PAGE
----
Angela Sterritt
Award-winning Gitxsan journalist, Angela Sterritt. Photo by Farah Nosh

How journalist Angela Sterritt cares for her spirit while exposing ugly truths

How she cares for her spirit as she brings stories of hardship and healing to light Continue Reading How journalist Angela Sterritt cares for her spirit while exposing ugly truths

Anna McKenzie, Local Journalism Initiative Reporter, The Discourse

Every day after she gets off work, Angela Sterritt goes for a walk.

“It’s not for anything other than just to release. A release from screens, a release from the work, and a way to touch base with myself,” she says. “For me, being in touch with nature is so important. Just touching the land, whether it’s a forest or the ocean … [or] even just, like, my neighborhood.”

For the award-winning Gitxsan reporter and CBC News columnist, walking helps her to process her thoughts and the more challenging stories she’s working on. 

Sterritt started working for the CBC in 2003, and over the span of her career with the broadcaster, she’s drawn attention to some very heavy subjects, such as violence towards Indigenous women and girls, the overrepresentation of Indigenous children and youth in care, and systemic racism

“I cover these stories … because these are the stories that are brought to me, and I think they centre on concerns with Indigenous people in institutions and the child welfare industry that have stemmed from the long history and trauma from colonialism,” she says.

IndigiNews spoke with the gifted storyteller about how she cares for her spirit as she brings stories of hardship and healing to light.

Bringing Indigenous stories to the newsroom

Early in Sterritt’s career, “Indigenous people’s experiences with colonization were unknown and not believed,” she says.

”There was a time when we weren’t allowed to use the term ‘survivor,’ in reference to residential school survivors. There were many people in the public who did not believe residential school survivors — that they were abused there. Some people even questioned if they even existed.”  

Sterritt says she noticed a big shift with the release of the Truth and Reconciliation Commission’s final report.

“That was just, like, a bang. I remember it was just such an epic moment,” says Sterritt, who remembers covering the release of the TRC’s report from Toronto in 2015.

“We were watching Roméo Saganash talk about the final recommendations,” she says. 

“It was like a 30-minute hit and I came off the set, and there were all these reporters — national reporters — kind of in a semicircle around the set, in tears, and being like, ‘This is so important. This is so important. We needed to hear that. Thank you.’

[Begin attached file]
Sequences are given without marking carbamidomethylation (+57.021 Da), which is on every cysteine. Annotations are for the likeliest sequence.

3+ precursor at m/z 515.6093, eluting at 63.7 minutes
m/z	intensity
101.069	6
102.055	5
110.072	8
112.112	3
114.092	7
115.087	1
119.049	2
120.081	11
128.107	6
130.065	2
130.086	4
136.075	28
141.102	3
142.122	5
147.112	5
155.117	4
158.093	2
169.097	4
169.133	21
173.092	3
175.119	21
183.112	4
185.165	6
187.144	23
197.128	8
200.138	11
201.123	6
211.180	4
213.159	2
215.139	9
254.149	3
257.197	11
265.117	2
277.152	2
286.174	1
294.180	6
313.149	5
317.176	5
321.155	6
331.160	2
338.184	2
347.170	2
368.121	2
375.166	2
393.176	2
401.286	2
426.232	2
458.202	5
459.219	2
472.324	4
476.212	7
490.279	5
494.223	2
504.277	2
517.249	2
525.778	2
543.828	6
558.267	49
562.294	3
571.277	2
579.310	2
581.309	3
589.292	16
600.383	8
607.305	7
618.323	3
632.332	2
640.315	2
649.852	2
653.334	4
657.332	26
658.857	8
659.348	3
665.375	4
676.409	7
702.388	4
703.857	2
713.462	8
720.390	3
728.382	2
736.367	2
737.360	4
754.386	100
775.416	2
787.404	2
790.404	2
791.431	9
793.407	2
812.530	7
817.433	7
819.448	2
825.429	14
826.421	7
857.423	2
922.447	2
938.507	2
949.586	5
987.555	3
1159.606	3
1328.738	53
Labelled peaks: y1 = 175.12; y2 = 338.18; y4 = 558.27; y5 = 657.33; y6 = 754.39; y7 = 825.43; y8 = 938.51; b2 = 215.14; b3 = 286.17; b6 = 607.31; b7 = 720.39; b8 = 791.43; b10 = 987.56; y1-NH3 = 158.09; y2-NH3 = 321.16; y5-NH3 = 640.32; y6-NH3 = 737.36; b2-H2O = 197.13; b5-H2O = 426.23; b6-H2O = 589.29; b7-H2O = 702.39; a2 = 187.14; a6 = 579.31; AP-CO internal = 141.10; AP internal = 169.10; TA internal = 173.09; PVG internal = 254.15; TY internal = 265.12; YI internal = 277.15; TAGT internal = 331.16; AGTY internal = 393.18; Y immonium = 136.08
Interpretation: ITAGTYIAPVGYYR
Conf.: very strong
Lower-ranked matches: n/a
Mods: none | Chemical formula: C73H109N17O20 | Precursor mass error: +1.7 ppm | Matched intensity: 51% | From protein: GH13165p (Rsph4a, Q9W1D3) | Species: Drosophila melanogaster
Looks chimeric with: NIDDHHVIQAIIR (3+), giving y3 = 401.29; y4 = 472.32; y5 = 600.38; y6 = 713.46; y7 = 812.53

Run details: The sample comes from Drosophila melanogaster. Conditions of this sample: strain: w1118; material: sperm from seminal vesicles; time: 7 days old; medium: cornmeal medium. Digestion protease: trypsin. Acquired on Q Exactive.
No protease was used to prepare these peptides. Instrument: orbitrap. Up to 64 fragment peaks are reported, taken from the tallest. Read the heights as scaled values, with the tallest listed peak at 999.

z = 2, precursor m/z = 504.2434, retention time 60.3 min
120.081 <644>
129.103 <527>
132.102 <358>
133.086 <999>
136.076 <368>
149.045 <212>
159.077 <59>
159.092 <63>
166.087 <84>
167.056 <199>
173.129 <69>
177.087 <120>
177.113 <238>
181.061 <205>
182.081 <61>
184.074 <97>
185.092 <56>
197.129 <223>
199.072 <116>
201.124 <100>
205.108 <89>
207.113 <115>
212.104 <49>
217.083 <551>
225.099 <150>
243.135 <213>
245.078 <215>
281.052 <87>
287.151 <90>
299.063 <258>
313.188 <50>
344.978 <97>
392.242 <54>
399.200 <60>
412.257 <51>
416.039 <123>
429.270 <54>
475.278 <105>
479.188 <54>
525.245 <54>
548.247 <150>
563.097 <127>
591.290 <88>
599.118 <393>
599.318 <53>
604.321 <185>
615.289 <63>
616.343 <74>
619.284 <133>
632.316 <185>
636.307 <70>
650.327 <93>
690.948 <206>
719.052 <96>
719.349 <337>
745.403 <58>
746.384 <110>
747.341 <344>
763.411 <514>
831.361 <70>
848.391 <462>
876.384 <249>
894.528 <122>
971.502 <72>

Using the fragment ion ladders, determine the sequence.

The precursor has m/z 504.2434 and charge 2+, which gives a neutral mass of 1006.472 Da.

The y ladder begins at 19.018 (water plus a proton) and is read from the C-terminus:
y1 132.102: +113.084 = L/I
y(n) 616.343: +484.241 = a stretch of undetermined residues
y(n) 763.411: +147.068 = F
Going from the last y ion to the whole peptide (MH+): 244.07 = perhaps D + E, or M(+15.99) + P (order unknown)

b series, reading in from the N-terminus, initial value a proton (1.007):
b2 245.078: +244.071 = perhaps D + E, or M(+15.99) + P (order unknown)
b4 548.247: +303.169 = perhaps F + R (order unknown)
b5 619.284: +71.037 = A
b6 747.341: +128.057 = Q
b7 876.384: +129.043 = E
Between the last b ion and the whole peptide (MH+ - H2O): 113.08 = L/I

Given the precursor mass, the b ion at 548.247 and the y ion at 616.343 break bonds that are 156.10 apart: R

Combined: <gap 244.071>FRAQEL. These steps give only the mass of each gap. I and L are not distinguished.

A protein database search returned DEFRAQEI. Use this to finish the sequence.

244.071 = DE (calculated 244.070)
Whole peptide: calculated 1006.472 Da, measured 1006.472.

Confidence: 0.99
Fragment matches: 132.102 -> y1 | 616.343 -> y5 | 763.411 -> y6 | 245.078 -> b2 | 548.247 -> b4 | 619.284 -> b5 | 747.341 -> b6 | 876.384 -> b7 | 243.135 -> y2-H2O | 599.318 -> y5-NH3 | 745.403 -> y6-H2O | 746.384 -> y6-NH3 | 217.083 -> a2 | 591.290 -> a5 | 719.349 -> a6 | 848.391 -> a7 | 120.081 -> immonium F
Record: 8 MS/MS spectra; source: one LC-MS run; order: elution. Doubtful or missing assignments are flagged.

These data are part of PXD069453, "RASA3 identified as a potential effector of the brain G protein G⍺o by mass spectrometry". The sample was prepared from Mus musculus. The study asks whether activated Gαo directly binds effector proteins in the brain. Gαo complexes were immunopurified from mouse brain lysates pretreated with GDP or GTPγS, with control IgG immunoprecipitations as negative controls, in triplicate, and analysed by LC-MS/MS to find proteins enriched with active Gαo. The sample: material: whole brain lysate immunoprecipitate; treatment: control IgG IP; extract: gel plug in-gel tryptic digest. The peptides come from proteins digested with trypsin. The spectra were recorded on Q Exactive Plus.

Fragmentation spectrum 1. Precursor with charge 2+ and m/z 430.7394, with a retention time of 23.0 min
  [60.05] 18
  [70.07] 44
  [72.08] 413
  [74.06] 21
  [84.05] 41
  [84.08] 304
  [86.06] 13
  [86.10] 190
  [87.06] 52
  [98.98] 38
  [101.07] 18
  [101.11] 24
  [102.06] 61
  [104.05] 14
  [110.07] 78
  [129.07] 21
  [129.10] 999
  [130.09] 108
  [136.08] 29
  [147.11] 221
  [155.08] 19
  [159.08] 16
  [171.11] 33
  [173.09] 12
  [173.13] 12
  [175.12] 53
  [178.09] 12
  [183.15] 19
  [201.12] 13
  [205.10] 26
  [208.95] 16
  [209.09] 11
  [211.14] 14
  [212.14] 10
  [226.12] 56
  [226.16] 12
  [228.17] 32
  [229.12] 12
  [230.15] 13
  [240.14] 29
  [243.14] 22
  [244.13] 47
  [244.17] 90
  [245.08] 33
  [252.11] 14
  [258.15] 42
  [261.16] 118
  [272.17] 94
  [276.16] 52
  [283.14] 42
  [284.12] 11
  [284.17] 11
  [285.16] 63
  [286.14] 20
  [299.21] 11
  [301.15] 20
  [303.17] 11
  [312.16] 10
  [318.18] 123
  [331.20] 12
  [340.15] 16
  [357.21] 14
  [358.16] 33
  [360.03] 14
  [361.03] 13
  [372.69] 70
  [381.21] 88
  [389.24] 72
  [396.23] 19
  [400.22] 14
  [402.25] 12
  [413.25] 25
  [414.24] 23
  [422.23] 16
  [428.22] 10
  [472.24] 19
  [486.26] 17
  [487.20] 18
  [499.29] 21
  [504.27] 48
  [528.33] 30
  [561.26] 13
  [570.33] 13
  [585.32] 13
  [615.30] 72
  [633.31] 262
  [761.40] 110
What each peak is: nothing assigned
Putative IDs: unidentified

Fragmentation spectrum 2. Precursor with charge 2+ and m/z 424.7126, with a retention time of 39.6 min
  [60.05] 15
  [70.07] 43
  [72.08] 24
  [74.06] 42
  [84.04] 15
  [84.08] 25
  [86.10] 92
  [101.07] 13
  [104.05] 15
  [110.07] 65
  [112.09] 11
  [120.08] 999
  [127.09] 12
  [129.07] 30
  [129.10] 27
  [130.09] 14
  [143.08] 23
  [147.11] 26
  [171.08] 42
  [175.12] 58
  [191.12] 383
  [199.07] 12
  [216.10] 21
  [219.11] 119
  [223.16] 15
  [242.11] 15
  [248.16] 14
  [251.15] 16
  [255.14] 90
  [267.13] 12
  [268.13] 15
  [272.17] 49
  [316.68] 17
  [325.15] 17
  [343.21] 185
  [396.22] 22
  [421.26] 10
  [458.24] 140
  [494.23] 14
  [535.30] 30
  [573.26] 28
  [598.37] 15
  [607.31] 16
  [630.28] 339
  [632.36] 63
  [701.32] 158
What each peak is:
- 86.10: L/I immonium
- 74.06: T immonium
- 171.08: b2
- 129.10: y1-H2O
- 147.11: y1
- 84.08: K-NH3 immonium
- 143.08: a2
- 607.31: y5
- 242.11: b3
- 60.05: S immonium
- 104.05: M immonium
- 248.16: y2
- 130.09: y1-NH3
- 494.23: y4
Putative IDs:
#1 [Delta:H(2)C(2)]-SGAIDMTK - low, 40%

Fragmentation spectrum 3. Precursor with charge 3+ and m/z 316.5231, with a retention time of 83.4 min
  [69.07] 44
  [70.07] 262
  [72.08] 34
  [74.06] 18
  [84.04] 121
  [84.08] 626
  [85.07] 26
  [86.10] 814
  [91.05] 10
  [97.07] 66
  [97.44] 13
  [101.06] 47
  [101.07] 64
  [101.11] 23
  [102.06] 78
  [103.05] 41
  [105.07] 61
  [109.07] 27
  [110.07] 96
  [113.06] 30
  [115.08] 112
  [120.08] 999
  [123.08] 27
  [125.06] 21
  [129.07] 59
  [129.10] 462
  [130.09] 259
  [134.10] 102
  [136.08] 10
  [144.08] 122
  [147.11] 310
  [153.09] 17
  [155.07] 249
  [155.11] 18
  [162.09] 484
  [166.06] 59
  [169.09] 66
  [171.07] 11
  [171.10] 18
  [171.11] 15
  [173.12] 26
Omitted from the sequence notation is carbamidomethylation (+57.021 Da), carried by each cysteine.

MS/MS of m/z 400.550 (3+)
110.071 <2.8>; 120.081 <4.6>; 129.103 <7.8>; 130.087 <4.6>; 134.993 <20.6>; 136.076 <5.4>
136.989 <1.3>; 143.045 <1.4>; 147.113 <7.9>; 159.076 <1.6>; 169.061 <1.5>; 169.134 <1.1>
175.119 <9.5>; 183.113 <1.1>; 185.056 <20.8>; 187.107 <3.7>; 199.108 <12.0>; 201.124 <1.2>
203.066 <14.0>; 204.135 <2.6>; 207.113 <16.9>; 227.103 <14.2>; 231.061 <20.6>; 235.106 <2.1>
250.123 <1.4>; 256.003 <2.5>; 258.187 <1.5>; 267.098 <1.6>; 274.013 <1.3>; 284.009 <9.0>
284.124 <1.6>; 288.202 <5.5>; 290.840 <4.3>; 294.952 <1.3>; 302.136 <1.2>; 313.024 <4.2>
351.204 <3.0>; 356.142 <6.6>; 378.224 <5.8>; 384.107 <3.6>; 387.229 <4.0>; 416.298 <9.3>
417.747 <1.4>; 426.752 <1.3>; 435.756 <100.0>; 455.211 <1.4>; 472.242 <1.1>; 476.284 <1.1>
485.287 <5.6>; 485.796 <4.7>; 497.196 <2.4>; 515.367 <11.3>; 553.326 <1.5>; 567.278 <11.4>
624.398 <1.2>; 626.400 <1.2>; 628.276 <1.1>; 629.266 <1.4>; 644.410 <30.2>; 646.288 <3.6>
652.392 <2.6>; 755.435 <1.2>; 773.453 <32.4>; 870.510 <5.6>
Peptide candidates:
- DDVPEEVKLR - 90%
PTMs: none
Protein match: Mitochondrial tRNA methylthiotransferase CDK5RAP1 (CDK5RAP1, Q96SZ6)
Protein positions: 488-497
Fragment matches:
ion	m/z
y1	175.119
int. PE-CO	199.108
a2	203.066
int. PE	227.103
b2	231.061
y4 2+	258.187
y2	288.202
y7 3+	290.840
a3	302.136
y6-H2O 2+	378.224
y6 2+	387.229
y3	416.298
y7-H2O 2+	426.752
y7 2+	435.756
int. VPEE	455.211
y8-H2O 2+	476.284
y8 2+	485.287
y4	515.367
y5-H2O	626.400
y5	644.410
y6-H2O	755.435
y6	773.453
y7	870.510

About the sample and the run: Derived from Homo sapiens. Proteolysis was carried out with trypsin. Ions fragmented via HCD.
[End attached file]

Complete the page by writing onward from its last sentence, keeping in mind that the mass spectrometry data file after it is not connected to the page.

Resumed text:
“And I was just kind of, like, ‘Whoa, what?’ Before in my career, people didn’t care, right? And there was so much pushback.”

Sterritt has since been widely recognized and awarded for her work. In 2020, she was nominated for a Canadian Screen Award in the ‘best local reporter’ category for her investigative series Unbroken, which focused on Indigenous child welfare. Later in 2020, Sterritt was named one of Vancouver Magazine’s Power 50

Her reporting continues to delve deep into the heart of community, uplifting stories that matter to Indigenous people, and she’s adamant that Indigenous storytellers need to keep “pushing those boundaries.”

Covering Indigenous child welfare

For more than three years, Sterritt’s been producing a biweekly column called “ReconcileTHIS,” in which she aims to, “explore the tensions between Indigenous people and institutions in British Columbia.”

Many of her stories have focused on the child welfare system and its impact on Indigenous people”. 

Sterritt estimates she receives 1-10 emails a week from people pitching child welfare stories.

She says requests for coverage come from Indigenous people who are “struggling to either regain custody of their child or their grandchild or their niece or their nephew.” Or from folks who are “having deep concerns” about the child welfare system. She also hears from foster parents in the United States, and youth who used to be in government care. 

“To be honest, I find them one of the most challenging stories to do,” she says. “There’s just so much trauma because of the link of the child welfare system to residential schools and the Sixties Scoop.”

In October 2020, Sterritt covered a story about a Cree youth who died while living in a government-run group home in Abbotsford, B.C. 

“I feel like with the work that we do, especially these really hard stories, two hours of just having a breath and just being calm is so critical,” she says.

‘Your ancestors alway have your back’ 

Although newsroom cultures are changing, Sterritt says that she still sees pushback. 

“Even today, there’s pushback from [editors and producers] about how we should cover Indigenous issues and I’m still getting called an advocate,” she says. 

“When you have a culture in a newsroom that’s created by white people and non-Black people and non-Indigenous people, you … coming into that space is potentially going to be uncomfortable for people.”

Sterritt draws strength from her ancestors and her culture. In addition to being a journalist, she’s also an artist.

“I have a painting called ‘First Contact’, and it’s of an Indigenous woman, and her hair is tied into her culture,” she says. 

“We always have our culture within us and we carry that wherever we go”.

Sterritt says she’s passionate about encouraging other Indigenous women to “take up space.” 

“Let’s not be afraid of that and let’s be our true selves in these spaces,” she says. “Your ancestors always have your back and are always within you.”